Tower with Random International
The client: Following the hugely successful ‘Rain Room’, rAndom International were asked to create an installation for the RuhrTriennale festival at the Zollverein World Heritage site, a former coal mine in Germany.
A cascade of water several storeys high, Tower became a project of monumental scale.
The challenge: To design a truly responsive control system for this immersive installation, while taking into account physical limitations of underwater pumps. As each pump is capable of up to 25 on-and-off operations per hour, the system seeks to optimise functionality and pattern creation.
Every now and then public funding is entrusted to artists with courage. As a public project on foreign land, with a myriad of particular conditions, rAndom International’s Tower became the highlight of the festival through tenacity and determination.
The outside the box bit:
2M designed a befitting system to compliment Tower, which meant not only was there a roaring waterfall on demand, but its behaviour could be sequenced or randomized at will. Depending on mood, time, weather or crowd composition, the operators could input desired sequences, or indeed choose to be surprised themselves.
Random programmable sequences mean that visitors do not know what to expect. Like reading an interesting book, the inclination is to turn the page and see what happens next. In this respect, the Tower’s unpredictability proved addictive and engaging.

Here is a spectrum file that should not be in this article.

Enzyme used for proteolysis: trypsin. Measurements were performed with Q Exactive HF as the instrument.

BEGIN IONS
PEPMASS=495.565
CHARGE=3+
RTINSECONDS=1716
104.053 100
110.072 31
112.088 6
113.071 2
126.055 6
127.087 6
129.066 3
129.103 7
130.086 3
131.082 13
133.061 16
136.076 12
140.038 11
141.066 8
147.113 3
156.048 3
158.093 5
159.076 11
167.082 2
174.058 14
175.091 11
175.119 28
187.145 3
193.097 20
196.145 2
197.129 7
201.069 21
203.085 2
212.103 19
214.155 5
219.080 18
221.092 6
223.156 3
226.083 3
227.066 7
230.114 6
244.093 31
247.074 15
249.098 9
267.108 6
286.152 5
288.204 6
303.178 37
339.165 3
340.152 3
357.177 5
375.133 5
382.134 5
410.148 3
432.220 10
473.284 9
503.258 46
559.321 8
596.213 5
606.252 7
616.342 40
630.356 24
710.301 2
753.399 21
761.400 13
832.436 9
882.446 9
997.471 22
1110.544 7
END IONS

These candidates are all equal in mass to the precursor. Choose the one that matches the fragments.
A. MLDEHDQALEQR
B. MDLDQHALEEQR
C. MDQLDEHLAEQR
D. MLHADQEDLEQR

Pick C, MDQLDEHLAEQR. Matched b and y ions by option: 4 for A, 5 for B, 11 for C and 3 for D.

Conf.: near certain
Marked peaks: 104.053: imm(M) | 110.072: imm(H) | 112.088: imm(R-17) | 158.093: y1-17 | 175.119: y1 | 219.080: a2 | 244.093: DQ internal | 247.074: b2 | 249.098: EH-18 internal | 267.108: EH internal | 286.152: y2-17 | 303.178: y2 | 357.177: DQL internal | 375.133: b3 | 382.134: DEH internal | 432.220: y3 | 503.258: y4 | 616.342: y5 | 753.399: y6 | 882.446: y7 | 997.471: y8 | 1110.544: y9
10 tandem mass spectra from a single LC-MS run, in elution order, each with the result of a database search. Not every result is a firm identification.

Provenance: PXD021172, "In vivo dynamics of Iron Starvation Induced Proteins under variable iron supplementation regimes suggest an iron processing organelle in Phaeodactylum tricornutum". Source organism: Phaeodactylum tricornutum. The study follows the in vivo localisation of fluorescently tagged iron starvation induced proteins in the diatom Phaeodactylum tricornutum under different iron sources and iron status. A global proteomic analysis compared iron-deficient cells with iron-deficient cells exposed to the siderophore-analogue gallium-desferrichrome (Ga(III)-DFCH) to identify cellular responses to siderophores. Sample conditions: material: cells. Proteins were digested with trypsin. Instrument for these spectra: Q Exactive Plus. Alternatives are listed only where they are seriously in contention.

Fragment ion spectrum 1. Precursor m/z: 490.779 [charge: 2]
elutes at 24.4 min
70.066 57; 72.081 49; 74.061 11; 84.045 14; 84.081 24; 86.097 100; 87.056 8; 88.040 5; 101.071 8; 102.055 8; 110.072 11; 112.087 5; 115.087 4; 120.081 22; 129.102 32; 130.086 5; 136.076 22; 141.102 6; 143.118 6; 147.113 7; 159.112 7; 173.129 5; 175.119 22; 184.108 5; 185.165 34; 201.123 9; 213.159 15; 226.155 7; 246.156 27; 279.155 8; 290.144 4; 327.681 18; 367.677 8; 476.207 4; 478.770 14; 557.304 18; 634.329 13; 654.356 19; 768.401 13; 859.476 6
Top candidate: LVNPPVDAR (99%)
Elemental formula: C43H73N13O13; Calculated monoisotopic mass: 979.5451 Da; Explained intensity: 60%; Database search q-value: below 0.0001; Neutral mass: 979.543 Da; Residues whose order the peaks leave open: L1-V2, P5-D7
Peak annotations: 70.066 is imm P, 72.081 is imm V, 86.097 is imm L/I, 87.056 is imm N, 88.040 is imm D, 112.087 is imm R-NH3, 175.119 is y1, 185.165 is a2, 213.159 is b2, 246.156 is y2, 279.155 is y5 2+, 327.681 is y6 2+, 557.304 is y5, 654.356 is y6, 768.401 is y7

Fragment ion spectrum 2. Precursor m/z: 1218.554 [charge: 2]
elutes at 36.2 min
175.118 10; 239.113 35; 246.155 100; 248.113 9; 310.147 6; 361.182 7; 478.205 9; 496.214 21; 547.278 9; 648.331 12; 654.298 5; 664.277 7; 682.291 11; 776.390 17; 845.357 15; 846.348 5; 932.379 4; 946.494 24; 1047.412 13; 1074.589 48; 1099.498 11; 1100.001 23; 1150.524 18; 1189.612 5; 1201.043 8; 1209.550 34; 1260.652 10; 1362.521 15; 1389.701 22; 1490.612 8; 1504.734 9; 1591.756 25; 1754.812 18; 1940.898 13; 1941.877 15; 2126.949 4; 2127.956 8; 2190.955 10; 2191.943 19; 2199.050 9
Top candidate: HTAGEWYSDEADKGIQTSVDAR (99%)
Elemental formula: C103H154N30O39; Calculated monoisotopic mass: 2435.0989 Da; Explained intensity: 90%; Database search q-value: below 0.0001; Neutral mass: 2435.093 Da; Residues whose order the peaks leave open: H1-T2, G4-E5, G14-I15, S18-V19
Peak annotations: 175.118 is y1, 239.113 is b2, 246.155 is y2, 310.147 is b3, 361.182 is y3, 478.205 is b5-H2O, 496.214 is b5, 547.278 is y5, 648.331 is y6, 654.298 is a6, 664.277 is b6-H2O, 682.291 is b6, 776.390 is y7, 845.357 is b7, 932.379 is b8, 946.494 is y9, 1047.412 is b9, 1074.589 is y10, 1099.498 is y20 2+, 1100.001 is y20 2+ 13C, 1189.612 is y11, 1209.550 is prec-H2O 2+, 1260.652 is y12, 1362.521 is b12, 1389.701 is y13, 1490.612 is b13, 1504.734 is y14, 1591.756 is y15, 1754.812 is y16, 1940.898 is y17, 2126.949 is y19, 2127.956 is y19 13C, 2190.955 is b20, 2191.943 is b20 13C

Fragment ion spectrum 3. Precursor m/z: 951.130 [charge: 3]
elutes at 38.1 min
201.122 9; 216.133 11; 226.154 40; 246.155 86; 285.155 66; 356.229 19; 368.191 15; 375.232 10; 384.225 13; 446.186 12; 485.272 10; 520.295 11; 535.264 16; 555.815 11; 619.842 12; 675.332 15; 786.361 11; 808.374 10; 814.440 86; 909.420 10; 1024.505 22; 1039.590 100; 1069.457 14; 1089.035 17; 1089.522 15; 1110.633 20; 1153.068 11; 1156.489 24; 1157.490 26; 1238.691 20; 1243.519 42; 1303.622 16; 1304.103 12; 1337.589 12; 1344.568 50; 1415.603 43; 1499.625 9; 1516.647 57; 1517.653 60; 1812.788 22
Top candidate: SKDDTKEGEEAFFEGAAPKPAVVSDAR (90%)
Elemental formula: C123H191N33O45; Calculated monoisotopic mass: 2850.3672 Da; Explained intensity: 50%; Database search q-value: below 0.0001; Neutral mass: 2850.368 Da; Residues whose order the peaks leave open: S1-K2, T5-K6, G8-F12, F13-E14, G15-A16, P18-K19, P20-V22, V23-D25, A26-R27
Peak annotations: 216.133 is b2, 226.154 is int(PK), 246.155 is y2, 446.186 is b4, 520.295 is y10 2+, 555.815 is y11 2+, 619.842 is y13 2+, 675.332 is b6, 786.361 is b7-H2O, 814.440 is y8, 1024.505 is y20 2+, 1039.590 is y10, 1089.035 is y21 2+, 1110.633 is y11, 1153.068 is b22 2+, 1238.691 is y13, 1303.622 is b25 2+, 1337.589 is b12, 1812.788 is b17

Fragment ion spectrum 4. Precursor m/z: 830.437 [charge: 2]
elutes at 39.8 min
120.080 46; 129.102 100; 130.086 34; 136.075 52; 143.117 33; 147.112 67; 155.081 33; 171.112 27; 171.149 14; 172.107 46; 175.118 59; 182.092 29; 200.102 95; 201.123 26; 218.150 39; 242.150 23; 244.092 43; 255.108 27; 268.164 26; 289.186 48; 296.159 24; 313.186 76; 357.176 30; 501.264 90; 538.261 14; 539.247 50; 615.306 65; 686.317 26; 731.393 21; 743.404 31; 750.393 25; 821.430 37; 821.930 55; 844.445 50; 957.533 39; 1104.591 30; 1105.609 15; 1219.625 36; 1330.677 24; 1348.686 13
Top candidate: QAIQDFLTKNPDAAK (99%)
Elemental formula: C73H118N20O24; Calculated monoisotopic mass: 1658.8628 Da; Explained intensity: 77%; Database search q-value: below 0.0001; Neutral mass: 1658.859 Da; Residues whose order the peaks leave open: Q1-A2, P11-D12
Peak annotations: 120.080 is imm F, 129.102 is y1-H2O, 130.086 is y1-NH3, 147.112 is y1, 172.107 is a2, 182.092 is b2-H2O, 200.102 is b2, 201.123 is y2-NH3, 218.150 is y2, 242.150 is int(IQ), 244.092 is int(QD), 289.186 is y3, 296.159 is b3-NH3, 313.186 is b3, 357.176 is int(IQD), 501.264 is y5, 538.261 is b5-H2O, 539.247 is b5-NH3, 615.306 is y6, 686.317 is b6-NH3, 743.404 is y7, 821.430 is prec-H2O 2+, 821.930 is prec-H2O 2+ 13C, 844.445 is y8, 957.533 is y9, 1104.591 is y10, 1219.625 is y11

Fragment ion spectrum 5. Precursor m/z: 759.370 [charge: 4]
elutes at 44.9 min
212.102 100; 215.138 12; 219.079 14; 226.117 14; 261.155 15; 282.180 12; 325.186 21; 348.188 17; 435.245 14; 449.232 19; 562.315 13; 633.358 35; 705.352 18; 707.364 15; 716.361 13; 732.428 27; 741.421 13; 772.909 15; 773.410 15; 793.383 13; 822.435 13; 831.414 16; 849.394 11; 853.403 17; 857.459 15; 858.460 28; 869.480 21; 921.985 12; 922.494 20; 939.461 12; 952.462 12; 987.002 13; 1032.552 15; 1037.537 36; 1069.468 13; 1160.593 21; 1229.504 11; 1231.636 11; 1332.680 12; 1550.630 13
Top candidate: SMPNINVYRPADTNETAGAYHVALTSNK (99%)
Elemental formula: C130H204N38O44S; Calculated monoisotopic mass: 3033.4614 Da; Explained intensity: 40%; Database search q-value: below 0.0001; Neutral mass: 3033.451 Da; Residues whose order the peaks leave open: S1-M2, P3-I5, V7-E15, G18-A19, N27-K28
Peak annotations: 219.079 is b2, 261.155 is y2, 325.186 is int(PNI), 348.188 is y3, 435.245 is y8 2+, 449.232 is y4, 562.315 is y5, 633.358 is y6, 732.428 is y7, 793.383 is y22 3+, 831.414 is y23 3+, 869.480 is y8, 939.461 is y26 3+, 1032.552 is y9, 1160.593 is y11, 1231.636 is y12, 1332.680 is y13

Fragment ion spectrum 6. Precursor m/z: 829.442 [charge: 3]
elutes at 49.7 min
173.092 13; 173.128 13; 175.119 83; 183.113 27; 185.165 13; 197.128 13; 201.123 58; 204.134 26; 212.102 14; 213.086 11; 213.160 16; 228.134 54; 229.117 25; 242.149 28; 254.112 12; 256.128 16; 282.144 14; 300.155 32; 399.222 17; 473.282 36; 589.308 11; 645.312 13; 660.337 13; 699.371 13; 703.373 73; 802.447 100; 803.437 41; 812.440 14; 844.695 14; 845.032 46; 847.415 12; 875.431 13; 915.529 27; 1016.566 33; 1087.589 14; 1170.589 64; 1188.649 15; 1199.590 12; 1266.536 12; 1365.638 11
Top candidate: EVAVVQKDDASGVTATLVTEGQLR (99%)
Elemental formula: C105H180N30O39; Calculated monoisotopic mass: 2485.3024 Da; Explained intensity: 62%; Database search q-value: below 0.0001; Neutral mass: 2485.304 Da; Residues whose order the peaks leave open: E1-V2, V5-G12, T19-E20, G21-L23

What brought it to life?
With a familiar practice of adding value via innovation, initial plans for a control system to handle water supply sequencing evolved into the capability of infinite pattern generation for the four cascading walls, creating a unique and immersive experience for each visitor.
Using B&R hardware and building on original client specifications for a robust control system with full flexibility, it was possible to enhance the installation’s performance.
The highs & lows:
This resulting combination of spectacle and engagement became a real draw for the Ruhr Museum, attracting a new clientele, especially children and young adults. Firmly in the spotlight, the installation fully justified the public funding dedicated to it.
The outdoor setting of the live sculpture must account for the wind. Measurable yet uncontrollable, the wind became a key factor for consideration. The system automatically shuts down when wind speed reaches a certain reading and then springs back to life when the reading falls below. Therefore part of the challenge was optimising the display time of the sculpture whilst maintaining the integrity of the piece.
Reminiscent of the thunderous noise of the Niagara or Victoria Falls (locally nicknamed “the smoke that thunders”), the intense sound and feel created by this urban waterfall provides very striking sensory sensations for visitors. With the freedom to stand beneath and within the fall itself, the public is invited to grab anoraks and kick off their shoes.
With vast quantities of water beating down at a colossal rate, the structure creates a stunning juxtaposition between ‘natural’ elements and the industrial strength of its setting. This fusion of exotic mindset and urban location results in a surreal visitor experience, one which has been enjoyed by thousands of people since the structure’s unveiling.
Automation which allows people to experience sensations they have access to only within the remit of photographs, movies, daydreams, or distant adventures, is perhaps automation at its best.